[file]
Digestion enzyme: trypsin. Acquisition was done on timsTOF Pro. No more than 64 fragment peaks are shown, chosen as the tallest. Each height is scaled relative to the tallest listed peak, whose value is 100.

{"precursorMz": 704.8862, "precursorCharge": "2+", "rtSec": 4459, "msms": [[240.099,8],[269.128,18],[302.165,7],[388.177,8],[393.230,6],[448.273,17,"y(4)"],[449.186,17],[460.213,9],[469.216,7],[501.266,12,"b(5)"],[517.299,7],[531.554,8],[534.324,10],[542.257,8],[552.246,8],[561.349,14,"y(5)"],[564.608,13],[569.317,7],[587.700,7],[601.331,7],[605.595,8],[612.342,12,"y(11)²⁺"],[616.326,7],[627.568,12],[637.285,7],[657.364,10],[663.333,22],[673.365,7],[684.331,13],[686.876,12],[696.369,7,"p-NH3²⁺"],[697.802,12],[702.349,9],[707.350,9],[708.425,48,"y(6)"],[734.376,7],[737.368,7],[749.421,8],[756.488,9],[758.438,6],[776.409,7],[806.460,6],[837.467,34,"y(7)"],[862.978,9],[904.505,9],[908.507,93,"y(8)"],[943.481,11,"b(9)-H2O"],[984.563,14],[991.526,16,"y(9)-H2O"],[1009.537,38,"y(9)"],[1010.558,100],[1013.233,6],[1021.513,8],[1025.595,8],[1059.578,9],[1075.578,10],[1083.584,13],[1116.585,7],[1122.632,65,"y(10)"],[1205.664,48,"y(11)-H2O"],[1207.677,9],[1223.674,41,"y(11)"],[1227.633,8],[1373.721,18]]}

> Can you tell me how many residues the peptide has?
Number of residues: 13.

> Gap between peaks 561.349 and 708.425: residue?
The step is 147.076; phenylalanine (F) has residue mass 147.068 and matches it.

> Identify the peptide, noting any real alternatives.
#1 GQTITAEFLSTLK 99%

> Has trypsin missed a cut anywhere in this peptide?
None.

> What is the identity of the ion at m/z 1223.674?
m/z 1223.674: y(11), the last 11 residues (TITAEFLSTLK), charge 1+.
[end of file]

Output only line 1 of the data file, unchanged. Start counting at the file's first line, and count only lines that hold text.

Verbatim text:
Digestion enzyme: trypsin. Acquisition was done on timsTOF Pro. No more than 64 fragment peaks are shown, chosen as the tallest. Each height is scaled relative to the tallest listed peak, whose value is 100.